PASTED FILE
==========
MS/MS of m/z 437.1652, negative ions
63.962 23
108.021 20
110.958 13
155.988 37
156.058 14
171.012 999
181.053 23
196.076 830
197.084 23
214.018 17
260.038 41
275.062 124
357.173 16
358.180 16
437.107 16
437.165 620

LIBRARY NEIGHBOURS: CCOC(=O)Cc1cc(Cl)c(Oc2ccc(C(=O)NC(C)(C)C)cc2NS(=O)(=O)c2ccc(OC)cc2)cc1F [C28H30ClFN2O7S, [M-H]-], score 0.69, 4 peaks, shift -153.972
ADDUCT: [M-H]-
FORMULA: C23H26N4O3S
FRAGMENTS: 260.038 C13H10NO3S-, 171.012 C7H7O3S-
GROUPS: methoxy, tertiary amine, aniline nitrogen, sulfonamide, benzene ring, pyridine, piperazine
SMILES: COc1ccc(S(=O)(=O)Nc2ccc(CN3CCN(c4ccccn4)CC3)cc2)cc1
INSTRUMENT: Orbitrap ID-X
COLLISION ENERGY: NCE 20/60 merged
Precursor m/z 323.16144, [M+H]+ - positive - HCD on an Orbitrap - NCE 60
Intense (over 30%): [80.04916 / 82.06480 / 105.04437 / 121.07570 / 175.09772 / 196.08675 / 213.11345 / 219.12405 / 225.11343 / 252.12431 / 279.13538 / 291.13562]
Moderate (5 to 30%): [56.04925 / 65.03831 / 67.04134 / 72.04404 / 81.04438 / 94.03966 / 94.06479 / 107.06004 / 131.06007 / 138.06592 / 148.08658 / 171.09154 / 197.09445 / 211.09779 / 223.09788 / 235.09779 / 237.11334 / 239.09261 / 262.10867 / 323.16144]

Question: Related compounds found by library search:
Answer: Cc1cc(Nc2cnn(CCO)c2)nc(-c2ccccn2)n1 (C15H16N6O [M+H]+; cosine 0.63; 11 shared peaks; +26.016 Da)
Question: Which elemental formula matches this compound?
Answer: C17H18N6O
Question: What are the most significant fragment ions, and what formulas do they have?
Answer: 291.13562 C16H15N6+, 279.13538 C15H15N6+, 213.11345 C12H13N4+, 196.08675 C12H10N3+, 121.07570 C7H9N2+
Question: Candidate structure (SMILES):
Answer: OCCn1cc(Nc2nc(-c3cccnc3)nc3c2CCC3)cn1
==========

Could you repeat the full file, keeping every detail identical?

MS/MS of m/z 437.1652, negative ions
63.962 23
108.021 20
110.958 13
155.988 37
156.058 14
171.012 999
181.053 23
196.076 830
197.084 23
214.018 17
260.038 41
275.062 124
357.173 16
358.180 16
437.107 16
437.165 620

LIBRARY NEIGHBOURS: CCOC(=O)Cc1cc(Cl)c(Oc2ccc(C(=O)NC(C)(C)C)cc2NS(=O)(=O)c2ccc(OC)cc2)cc1F [C28H30ClFN2O7S, [M-H]-], score 0.69, 4 peaks, shift -153.972
ADDUCT: [M-H]-
FORMULA: C23H26N4O3S
FRAGMENTS: 260.038 C13H10NO3S-, 171.012 C7H7O3S-
GROUPS: methoxy, tertiary amine, aniline nitrogen, sulfonamide, benzene ring, pyridine, piperazine
SMILES: COc1ccc(S(=O)(=O)Nc2ccc(CN3CCN(c4ccccn4)CC3)cc2)cc1
INSTRUMENT: Orbitrap ID-X
COLLISION ENERGY: NCE 20/60 merged
Precursor m/z 323.16144, [M+H]+ - positive - HCD on an Orbitrap - NCE 60
Intense (over 30%): [80.04916 / 82.06480 / 105.04437 / 121.07570 / 175.09772 / 196.08675 / 213.11345 / 219.12405 / 225.11343 / 252.12431 / 279.13538 / 291.13562]
Moderate (5 to 30%): [56.04925 / 65.03831 / 67.04134 / 72.04404 / 81.04438 / 94.03966 / 94.06479 / 107.06004 / 131.06007 / 138.06592 / 148.08658 / 171.09154 / 197.09445 / 211.09779 / 223.09788 / 235.09779 / 237.11334 / 239.09261 / 262.10867 / 323.16144]

Question: Related compounds found by library search:
Answer: Cc1cc(Nc2cnn(CCO)c2)nc(-c2ccccn2)n1 (C15H16N6O [M+H]+; cosine 0.63; 11 shared peaks; +26.016 Da)
Question: Which elemental formula matches this compound?
Answer: C17H18N6O
Question: What are the most significant fragment ions, and what formulas do they have?
Answer: 291.13562 C16H15N6+, 279.13538 C15H15N6+, 213.11345 C12H13N4+, 196.08675 C12H10N3+, 121.07570 C7H9N2+
Question: Candidate structure (SMILES):
Answer: OCCn1cc(Nc2nc(-c3cccnc3)nc3c2CCC3)cn1